Plummet vs Surge - What's the difference?

plummet | surge |

As nouns the difference between plummet and surge

is that plummet is (archaic) a piece of lead attached to a line, used in sounding the depth of water while surge is a sudden transient rush, flood or increase.

As verbs the difference between plummet and surge

is that plummet is to drop swiftly, in a direct manner; to fall quickly while surge is (lb) to rush, flood, or increase suddenly.




(en noun)
  • (archaic) A piece of lead attached to a line, used in sounding the depth of water.
  • * 1610 , , act 3 scene 3
  • I'll sink him deeper than e'er plummet sounded.
  • (archaic) A plumb bob or a plumb line.
  • (archaic) Hence, any weight.
  • * 1945, , Here is Your War: Story of G.I. Joe , The World Publishing Company (1945), page #93:
  • His parachute was shot half away, and if he'd jumped he would have fallen like a plummet .
  • (archaic) A piece of lead formerly used by school children to rule paper for writing
  • a plummet line, a line with a plummet; a sounding line.
  • Violent or dramatic fall
  • (figuratively) decline; fall; drop
  • * {{quote-news
  • , year=2010 , date=December 29 , author=Chris Whyatt , title=Chelsea 1 - 0 Bolton , work=BBC citation , page= , passage=Yet another seriously under-par performance is unlikely to provide any real answers to their remarkable plummet in form - but it proves they can at least churn out a much-needed result. }}


  • To drop swiftly, in a direct manner; to fall quickly.
  • After its ascent, the arrow plummeted to earth.


    * (to drop swiftly) dive, drop, fall


    * (to drop swiftly) ascend, rise, rocket, soar, skyrocket

    See also

    * plumb line * plumb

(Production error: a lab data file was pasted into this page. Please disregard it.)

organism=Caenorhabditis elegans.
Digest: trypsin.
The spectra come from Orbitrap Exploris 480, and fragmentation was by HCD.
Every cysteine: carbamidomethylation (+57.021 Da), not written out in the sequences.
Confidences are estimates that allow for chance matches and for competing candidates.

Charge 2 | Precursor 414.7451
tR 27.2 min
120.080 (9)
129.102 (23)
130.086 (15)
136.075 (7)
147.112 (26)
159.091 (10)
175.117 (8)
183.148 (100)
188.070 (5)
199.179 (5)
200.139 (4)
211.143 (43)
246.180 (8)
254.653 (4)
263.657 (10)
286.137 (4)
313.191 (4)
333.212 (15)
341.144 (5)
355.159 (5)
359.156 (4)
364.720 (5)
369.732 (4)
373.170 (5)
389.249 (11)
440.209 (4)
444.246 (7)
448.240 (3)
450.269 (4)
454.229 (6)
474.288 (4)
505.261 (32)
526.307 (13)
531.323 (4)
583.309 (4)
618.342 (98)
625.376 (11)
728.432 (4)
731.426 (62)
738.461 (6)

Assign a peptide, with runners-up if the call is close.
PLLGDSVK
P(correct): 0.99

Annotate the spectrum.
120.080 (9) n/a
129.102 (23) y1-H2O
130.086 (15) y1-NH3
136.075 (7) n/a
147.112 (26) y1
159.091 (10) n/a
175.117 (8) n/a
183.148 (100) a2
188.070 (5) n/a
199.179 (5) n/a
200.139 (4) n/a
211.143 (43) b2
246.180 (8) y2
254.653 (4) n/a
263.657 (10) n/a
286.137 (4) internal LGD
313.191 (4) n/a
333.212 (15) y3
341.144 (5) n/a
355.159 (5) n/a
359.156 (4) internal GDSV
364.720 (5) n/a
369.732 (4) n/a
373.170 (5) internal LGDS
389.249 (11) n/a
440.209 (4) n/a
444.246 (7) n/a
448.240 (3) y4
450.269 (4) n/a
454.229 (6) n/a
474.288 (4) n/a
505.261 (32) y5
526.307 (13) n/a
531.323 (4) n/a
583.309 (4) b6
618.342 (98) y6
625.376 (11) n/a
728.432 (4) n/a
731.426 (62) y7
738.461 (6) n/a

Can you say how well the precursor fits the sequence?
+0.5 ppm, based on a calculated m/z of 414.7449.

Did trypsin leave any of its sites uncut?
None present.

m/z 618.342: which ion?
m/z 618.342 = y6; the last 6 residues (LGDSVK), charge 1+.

(en noun)
  • A sudden transient rush, flood or increase.
  • * {{quote-news, year=2012, date=November 7, author=Matt Bai, title=Winning a Second Term, Obama Will Confront Familiar Headwinds, work=New York Times citation
  • , passage=As President Obama turns his attention once again to filling out a cabinet and writing an Inaugural Address, this much is clear: he should not expect to bask in a surge of national unity, or to witness a crowd of millions overrun the Mall just to say they were there.}}
  • The maximum amplitude of a vehicle's forward/backward oscillation
  • He felt a surge of excitement.
  • (electricity) A sudden electrical spike or increase of voltage and current.
  • A power surge at that generator created a blackout across the whole district.
  • (nautical) The swell or heave of the sea. (FM 55-501).
  • * Bible, James i. 6
  • He that doubteth is like the surge of the sea driven by the wind and tossed.
  • * Dryden
  • He flies aloft, and, with impetuous roar, / Pursues the foaming surges to the shore.
  • (obsolete) A spring; a fountain.
  • * Ld. Berners
  • divers surges and springs of water
  • The tapered part of a windlass barrel or a capstan, upon which the cable surges, or slips.
  • Synonyms

    * inrush

    Derived terms

    * countersurge * surgeless


  • (lb) To rush, flood, or increase suddenly.
  • :
  • *
  • *:Carried somehow, somewhither, for some reason, on these surging floods, were these travelers, of errand not wholly obvious to their fellows, yet of such sort as to call into query alike the nature of their errand and their own relations.
  • *{{quote-magazine, date=2013-03, author=David S. Senchina, volume=101, issue=2, page=134
  • , magazine=(American Scientist) , title= Athletics and Herbal Supplements , passage=Athletes' use of herbal supplements has skyrocketed in the past two decades. At the top of the list of popular herbs are echinacea and ginseng, whereas garlic, St. John's wort, soybean, ephedra and others are also surging in popularity or have been historically prevalent.}}
  • To accelerate forwards, particularly suddenly.
  • :
  • *{{quote-news, year=2011, date=September 2, work=BBC
  • , title= Wales 2-1 Montenegro , passage=Wales began the second half as they ended the first, closing down Montenegro quickly and the pressure told as Bale surged into the box and pulled the ball back for skipper Ramsey, arriving on cue, to double their lead.}}
  • To slack off a line.
  • References

    * * * FM 55-501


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